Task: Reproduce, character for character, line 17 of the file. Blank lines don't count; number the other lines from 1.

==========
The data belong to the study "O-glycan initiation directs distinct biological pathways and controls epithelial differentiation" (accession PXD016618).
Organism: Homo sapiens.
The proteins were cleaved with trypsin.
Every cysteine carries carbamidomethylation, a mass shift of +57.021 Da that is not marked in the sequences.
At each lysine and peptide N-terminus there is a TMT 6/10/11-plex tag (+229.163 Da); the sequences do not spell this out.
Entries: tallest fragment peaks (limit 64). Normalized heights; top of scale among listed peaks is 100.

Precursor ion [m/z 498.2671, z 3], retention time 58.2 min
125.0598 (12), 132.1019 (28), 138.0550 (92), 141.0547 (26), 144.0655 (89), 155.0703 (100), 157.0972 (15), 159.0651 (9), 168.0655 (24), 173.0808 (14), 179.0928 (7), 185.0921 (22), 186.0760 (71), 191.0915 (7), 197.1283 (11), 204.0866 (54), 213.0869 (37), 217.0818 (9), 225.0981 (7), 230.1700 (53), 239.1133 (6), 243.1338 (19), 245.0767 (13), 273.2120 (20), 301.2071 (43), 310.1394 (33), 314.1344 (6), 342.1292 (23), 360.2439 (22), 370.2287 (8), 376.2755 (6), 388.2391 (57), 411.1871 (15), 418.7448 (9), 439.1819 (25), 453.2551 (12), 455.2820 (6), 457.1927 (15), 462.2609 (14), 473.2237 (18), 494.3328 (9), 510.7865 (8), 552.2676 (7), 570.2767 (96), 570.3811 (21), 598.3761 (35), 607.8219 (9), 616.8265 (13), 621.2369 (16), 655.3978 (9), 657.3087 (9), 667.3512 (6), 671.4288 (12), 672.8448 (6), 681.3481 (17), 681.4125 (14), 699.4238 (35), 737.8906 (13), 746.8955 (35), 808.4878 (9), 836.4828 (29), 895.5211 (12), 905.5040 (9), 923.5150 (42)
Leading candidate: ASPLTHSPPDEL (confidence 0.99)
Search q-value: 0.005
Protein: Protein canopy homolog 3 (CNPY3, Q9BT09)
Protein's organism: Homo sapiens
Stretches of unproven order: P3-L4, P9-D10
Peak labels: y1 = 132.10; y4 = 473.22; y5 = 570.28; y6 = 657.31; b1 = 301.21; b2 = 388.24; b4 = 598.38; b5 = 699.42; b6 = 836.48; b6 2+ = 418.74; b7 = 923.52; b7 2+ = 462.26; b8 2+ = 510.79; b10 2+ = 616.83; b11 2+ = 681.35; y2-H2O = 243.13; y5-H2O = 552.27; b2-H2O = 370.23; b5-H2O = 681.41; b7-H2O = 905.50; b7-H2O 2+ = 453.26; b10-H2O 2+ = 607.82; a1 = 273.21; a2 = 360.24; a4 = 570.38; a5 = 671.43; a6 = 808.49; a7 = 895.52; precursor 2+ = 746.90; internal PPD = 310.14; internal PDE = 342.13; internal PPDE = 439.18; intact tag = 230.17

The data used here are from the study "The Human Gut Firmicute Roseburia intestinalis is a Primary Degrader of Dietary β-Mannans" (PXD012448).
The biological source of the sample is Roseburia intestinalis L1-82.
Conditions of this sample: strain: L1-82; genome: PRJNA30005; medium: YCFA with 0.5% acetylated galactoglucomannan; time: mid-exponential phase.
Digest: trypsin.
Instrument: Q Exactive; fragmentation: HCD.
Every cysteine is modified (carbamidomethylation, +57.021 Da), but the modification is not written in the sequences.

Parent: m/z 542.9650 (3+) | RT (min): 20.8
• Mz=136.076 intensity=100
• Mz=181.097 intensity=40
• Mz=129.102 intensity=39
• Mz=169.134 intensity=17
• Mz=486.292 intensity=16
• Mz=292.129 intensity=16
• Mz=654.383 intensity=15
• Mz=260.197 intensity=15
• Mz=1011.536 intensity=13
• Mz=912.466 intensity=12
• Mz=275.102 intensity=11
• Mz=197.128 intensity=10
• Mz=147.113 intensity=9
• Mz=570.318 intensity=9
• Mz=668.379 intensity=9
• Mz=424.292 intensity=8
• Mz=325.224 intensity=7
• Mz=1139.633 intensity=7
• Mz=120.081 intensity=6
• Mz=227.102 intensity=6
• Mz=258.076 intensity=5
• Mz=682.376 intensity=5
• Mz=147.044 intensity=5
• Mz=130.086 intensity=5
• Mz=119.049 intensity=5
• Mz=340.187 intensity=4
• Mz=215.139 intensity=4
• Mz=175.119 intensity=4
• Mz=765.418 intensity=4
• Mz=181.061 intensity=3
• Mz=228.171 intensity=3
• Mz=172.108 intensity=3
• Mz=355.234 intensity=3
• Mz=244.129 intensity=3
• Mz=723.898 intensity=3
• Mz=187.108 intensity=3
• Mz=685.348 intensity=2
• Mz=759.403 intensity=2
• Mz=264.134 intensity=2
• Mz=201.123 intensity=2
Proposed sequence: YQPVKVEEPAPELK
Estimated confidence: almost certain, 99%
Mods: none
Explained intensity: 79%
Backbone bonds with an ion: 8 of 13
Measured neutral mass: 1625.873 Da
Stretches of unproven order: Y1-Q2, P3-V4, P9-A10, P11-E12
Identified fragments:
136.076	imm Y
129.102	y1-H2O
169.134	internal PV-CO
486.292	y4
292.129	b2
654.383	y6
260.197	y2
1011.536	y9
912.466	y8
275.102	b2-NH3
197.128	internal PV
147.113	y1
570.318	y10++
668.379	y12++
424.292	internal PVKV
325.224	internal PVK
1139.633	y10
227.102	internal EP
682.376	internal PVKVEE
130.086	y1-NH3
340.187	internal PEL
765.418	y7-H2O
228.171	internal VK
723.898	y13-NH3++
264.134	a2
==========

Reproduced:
Conditions of this sample: strain: L1-82; genome: PRJNA30005; medium: YCFA with 0.5% acetylated galactoglucomannan; time: mid-exponential phase.